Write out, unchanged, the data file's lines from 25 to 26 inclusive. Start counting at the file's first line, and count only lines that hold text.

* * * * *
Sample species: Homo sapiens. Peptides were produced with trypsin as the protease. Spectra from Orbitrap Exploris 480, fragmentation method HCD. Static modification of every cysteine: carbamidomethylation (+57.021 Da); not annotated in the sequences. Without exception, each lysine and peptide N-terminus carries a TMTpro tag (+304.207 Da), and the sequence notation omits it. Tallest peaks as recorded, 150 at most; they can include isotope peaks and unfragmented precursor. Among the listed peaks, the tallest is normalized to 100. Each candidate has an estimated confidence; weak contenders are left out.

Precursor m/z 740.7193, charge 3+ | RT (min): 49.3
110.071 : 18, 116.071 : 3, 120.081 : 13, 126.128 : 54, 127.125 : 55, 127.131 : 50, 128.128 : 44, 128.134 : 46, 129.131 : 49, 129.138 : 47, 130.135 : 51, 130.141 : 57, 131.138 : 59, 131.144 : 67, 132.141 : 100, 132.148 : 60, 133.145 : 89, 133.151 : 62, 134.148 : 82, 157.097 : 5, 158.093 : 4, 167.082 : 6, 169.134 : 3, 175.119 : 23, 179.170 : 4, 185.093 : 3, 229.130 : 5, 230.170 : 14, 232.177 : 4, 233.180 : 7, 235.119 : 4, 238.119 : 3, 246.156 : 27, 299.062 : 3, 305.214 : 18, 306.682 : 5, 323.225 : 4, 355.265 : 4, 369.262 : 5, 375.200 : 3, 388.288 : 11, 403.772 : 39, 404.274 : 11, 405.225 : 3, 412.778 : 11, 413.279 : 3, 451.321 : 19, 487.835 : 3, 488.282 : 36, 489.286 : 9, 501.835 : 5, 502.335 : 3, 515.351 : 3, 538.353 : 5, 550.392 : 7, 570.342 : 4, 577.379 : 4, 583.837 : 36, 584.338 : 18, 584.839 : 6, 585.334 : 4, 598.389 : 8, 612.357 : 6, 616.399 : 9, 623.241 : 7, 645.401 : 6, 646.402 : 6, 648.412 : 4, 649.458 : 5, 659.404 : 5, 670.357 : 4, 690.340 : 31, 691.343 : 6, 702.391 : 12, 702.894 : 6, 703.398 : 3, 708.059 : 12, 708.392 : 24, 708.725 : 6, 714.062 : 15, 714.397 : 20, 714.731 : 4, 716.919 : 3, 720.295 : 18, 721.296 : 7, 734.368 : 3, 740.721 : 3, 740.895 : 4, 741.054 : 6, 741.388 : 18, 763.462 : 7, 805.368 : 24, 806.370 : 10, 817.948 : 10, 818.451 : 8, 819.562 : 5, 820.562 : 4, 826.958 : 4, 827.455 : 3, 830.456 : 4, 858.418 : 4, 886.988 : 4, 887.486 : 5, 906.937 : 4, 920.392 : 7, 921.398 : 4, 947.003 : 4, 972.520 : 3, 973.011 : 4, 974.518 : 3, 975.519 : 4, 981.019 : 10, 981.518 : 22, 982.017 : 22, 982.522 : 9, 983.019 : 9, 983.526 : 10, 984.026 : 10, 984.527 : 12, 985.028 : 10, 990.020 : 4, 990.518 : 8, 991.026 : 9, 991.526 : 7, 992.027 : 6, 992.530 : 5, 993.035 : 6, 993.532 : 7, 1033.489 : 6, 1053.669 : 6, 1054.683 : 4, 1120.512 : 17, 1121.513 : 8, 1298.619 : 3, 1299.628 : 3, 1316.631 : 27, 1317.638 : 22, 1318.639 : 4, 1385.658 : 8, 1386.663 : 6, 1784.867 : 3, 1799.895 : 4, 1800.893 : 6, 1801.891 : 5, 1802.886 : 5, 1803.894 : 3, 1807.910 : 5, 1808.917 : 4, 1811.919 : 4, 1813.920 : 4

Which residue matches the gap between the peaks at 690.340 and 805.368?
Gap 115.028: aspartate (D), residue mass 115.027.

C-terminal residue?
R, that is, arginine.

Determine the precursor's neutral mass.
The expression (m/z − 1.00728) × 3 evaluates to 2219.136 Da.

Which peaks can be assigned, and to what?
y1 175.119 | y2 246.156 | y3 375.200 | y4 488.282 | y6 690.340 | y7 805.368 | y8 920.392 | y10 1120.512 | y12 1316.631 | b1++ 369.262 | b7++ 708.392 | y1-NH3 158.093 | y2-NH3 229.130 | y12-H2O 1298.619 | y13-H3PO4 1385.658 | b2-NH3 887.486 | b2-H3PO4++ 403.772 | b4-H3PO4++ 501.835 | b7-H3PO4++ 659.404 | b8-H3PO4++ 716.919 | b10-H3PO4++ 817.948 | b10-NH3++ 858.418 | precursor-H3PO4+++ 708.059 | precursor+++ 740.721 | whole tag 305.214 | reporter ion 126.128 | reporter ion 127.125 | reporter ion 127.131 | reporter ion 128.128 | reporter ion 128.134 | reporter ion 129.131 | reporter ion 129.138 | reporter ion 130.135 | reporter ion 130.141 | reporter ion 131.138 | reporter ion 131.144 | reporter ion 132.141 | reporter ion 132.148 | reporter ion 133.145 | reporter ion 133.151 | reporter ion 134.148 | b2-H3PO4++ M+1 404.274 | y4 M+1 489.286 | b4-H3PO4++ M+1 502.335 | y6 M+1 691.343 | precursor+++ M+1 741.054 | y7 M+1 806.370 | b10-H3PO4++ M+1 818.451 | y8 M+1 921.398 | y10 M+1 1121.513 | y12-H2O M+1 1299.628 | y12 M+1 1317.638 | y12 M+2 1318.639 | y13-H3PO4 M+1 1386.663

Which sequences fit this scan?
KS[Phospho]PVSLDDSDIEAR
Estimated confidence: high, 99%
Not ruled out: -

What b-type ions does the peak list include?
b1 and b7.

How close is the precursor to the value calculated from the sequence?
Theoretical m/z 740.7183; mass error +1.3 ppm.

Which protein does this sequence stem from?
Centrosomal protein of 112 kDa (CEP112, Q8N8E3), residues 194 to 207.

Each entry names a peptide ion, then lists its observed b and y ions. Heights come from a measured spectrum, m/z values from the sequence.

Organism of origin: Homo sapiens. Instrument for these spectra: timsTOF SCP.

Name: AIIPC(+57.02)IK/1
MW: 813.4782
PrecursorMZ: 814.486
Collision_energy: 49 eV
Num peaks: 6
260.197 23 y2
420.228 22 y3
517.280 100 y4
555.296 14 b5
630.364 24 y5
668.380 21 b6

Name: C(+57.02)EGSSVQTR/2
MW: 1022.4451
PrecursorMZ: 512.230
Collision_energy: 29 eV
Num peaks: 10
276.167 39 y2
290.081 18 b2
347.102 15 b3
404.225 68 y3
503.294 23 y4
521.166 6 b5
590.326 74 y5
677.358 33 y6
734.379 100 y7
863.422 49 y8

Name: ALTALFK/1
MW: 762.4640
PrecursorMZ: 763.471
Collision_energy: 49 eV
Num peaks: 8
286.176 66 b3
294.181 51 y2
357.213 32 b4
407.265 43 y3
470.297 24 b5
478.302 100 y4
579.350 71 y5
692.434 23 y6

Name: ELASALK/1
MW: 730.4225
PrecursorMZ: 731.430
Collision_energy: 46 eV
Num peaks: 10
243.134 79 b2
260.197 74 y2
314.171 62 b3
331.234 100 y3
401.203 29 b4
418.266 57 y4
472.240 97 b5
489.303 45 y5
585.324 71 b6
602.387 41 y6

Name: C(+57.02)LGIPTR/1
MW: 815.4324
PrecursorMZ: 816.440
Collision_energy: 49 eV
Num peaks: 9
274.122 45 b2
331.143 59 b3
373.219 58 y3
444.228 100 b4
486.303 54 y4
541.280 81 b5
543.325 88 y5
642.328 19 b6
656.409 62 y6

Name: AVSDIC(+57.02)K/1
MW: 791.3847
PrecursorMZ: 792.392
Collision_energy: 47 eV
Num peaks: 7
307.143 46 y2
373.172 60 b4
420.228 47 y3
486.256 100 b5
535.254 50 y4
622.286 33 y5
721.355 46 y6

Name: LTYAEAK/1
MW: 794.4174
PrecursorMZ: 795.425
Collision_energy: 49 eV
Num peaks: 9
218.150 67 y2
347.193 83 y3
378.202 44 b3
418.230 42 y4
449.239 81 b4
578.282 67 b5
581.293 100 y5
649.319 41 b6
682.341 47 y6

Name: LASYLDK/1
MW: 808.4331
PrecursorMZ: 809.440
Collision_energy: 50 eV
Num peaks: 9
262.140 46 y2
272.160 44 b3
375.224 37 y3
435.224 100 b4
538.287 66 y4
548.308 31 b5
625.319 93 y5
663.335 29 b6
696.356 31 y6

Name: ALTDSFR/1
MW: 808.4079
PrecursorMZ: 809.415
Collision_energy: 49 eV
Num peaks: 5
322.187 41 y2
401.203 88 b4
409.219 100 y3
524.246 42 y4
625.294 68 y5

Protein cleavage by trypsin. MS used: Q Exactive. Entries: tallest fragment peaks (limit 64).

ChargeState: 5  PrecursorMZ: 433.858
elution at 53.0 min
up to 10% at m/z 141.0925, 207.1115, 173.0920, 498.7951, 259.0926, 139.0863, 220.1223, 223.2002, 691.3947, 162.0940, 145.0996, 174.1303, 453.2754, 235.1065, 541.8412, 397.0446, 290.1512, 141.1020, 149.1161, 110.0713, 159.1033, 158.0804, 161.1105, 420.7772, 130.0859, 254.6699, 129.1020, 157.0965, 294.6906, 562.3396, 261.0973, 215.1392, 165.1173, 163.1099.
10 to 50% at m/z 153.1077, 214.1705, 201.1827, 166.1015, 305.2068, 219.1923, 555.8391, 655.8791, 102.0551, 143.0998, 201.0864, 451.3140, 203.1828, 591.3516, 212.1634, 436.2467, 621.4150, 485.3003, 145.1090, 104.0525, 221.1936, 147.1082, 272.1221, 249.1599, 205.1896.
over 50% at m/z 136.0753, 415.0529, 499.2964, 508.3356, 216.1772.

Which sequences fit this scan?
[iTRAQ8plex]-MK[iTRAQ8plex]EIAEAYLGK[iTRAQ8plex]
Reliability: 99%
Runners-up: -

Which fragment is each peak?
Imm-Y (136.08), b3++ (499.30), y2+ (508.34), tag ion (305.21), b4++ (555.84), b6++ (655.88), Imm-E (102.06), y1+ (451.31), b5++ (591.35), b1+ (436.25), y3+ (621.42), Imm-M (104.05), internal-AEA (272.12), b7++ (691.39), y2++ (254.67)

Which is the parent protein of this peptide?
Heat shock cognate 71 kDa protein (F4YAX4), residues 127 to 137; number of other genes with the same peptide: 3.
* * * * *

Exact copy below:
MW: 813.4782
PrecursorMZ: 814.486